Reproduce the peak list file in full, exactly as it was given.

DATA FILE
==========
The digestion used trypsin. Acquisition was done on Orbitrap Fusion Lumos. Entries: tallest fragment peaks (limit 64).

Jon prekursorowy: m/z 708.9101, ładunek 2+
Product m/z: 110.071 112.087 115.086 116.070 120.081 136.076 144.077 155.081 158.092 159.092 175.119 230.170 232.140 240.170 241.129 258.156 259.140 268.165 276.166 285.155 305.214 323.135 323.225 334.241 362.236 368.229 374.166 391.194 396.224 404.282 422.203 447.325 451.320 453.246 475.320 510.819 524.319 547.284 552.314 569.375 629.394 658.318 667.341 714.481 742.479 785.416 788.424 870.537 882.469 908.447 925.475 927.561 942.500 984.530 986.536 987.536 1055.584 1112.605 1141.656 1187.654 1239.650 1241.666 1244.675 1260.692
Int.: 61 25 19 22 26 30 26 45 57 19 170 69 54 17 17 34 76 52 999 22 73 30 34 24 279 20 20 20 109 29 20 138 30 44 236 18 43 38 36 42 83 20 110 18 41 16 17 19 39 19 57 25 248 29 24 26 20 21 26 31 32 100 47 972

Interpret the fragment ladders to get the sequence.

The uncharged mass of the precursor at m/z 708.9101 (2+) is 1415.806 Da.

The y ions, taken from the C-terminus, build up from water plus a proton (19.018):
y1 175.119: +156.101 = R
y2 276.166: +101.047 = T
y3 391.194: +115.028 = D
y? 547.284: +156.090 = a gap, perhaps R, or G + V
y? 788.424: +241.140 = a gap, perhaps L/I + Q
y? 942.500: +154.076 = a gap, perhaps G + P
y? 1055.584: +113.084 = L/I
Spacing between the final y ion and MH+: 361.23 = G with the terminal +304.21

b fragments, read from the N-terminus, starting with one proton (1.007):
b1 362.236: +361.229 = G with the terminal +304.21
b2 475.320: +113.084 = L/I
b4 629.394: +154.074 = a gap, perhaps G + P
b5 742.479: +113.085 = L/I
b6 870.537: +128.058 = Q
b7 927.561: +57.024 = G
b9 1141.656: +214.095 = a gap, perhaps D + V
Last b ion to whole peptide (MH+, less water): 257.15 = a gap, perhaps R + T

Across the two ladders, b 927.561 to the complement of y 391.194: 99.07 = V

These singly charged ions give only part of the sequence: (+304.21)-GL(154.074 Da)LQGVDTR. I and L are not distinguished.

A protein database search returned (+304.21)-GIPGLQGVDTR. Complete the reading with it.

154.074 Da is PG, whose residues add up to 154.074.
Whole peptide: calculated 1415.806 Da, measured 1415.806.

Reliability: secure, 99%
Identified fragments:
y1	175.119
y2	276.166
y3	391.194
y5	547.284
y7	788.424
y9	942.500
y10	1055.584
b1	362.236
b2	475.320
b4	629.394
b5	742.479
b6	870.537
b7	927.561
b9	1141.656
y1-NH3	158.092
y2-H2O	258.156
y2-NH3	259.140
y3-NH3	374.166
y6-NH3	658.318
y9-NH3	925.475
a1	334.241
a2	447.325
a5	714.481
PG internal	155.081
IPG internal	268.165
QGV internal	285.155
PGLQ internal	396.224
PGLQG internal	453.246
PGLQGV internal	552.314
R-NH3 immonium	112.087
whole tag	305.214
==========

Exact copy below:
The digestion used trypsin. Acquisition was done on Orbitrap Fusion Lumos. Entries: tallest fragment peaks (limit 64).

Jon prekursorowy: m/z 708.9101, ładunek 2+
Product m/z: 110.071 112.087 115.086 116.070 120.081 136.076 144.077 155.081 158.092 159.092 175.119 230.170 232.140 240.170 241.129 258.156 259.140 268.165 276.166 285.155 305.214 323.135 323.225 334.241 362.236 368.229 374.166 391.194 396.224 404.282 422.203 447.325 451.320 453.246 475.320 510.819 524.319 547.284 552.314 569.375 629.394 658.318 667.341 714.481 742.479 785.416 788.424 870.537 882.469 908.447 925.475 927.561 942.500 984.530 986.536 987.536 1055.584 1112.605 1141.656 1187.654 1239.650 1241.666 1244.675 1260.692
Int.: 61 25 19 22 26 30 26 45 57 19 170 69 54 17 17 34 76 52 999 22 73 30 34 24 279 20 20 20 109 29 20 138 30 44 236 18 43 38 36 42 83 20 110 18 41 16 17 19 39 19 57 25 248 29 24 26 20 21 26 31 32 100 47 972

Interpret the fragment ladders to get the sequence.

The uncharged mass of the precursor at m/z 708.9101 (2+) is 1415.806 Da.

The y ions, taken from the C-terminus, build up from water plus a proton (19.018):
y1 175.119: +156.101 = R
y2 276.166: +101.047 = T
y3 391.194: +115.028 = D
y? 547.284: +156.090 = a gap, perhaps R, or G + V
y? 788.424: +241.140 = a gap, perhaps L/I + Q
y? 942.500: +154.076 = a gap, perhaps G + P
y? 1055.584: +113.084 = L/I
Spacing between the final y ion and MH+: 361.23 = G with the terminal +304.21

b fragments, read from the N-terminus, starting with one proton (1.007):
b1 362.236: +361.229 = G with the terminal +304.21
b2 475.320: +113.084 = L/I
b4 629.394: +154.074 = a gap, perhaps G + P
b5 742.479: +113.085 = L/I
b6 870.537: +128.058 = Q
b7 927.561: +57.024 = G
b9 1141.656: +214.095 = a gap, perhaps D + V
Last b ion to whole peptide (MH+, less water): 257.15 = a gap, perhaps R + T

Across the two ladders, b 927.561 to the complement of y 391.194: 99.07 = V

These singly charged ions give only part of the sequence: (+304.21)-GL(154.074 Da)LQGVDTR. I and L are not distinguished.

A protein database search returned (+304.21)-GIPGLQGVDTR. Complete the reading with it.

154.074 Da is PG, whose residues add up to 154.074.
Whole peptide: calculated 1415.806 Da, measured 1415.806.

Reliability: secure, 99%
Identified fragments:
y1	175.119
y2	276.166
y3	391.194
y5	547.284
y7	788.424
y9	942.500
y10	1055.584
b1	362.236
b2	475.320
b4	629.394
b5	742.479
b6	870.537
b7	927.561
b9	1141.656
y1-NH3	158.092
y2-H2O	258.156
y2-NH3	259.140
y3-NH3	374.166
y6-NH3	658.318
y9-NH3	925.475
a1	334.241
a2	447.325
a5	714.481
PG internal	155.081
IPG internal	268.165
QGV internal	285.155
PGLQ internal	396.224
PGLQG internal	453.246
PGLQGV internal	552.314
R-NH3 immonium	112.087
whole tag	305.214